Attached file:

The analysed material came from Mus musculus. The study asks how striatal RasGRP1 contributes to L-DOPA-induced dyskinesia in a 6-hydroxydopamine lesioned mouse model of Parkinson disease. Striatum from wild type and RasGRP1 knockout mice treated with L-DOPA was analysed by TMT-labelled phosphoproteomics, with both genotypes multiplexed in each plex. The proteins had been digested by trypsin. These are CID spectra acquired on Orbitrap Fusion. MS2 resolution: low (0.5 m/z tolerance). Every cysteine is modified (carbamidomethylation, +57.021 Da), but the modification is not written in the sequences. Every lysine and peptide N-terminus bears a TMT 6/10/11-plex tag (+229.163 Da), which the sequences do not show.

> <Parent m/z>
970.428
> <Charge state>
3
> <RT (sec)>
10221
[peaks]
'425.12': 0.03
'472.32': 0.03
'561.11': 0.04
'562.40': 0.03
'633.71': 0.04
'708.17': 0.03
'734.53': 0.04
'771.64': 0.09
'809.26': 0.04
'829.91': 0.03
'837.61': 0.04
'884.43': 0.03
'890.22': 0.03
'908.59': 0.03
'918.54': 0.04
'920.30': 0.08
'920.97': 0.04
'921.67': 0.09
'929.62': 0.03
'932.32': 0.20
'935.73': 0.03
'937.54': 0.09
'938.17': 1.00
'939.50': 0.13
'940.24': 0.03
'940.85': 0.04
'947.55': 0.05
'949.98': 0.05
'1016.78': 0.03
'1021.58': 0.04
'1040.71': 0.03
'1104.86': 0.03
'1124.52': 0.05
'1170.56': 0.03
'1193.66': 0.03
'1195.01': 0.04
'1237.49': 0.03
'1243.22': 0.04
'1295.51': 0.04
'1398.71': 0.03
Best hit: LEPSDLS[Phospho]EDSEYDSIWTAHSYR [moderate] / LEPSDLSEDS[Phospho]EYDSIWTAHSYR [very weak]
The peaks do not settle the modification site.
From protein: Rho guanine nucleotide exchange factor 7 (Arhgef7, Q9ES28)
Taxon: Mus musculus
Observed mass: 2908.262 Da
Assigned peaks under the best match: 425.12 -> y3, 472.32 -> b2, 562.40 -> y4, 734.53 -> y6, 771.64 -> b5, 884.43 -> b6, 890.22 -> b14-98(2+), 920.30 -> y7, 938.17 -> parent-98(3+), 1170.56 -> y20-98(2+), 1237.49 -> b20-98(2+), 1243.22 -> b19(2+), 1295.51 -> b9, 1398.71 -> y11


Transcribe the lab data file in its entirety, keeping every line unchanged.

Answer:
The analysed material came from Mus musculus. The study asks how striatal RasGRP1 contributes to L-DOPA-induced dyskinesia in a 6-hydroxydopamine lesioned mouse model of Parkinson disease. Striatum from wild type and RasGRP1 knockout mice treated with L-DOPA was analysed by TMT-labelled phosphoproteomics, with both genotypes multiplexed in each plex. The proteins had been digested by trypsin. These are CID spectra acquired on Orbitrap Fusion. MS2 resolution: low (0.5 m/z tolerance). Every cysteine is modified (carbamidomethylation, +57.021 Da), but the modification is not written in the sequences. Every lysine and peptide N-terminus bears a TMT 6/10/11-plex tag (+229.163 Da), which the sequences do not show.

> <Parent m/z>
970.428
> <Charge state>
3
> <RT (sec)>
10221
[peaks]
'425.12': 0.03
'472.32': 0.03
'561.11': 0.04
'562.40': 0.03
'633.71': 0.04
'708.17': 0.03
'734.53': 0.04
'771.64': 0.09
'809.26': 0.04
'829.91': 0.03
'837.61': 0.04
'884.43': 0.03
'890.22': 0.03
'908.59': 0.03
'918.54': 0.04
'920.30': 0.08
'920.97': 0.04
'921.67': 0.09
'929.62': 0.03
'932.32': 0.20
'935.73': 0.03
'937.54': 0.09
'938.17': 1.00
'939.50': 0.13
'940.24': 0.03
'940.85': 0.04
'947.55': 0.05
'949.98': 0.05
'1016.78': 0.03
'1021.58': 0.04
'1040.71': 0.03
'1104.86': 0.03
'1124.52': 0.05
'1170.56': 0.03
'1193.66': 0.03
'1195.01': 0.04
'1237.49': 0.03
'1243.22': 0.04
'1295.51': 0.04
'1398.71': 0.03
Best hit: LEPSDLS[Phospho]EDSEYDSIWTAHSYR [moderate] / LEPSDLSEDS[Phospho]EYDSIWTAHSYR [very weak]
The peaks do not settle the modification site.
From protein: Rho guanine nucleotide exchange factor 7 (Arhgef7, Q9ES28)
Taxon: Mus musculus
Observed mass: 2908.262 Da
Assigned peaks under the best match: 425.12 -> y3, 472.32 -> b2, 562.40 -> y4, 734.53 -> y6, 771.64 -> b5, 884.43 -> b6, 890.22 -> b14-98(2+), 920.30 -> y7, 938.17 -> parent-98(3+), 1170.56 -> y20-98(2+), 1237.49 -> b20-98(2+), 1243.22 -> b19(2+), 1295.51 -> b9, 1398.71 -> y11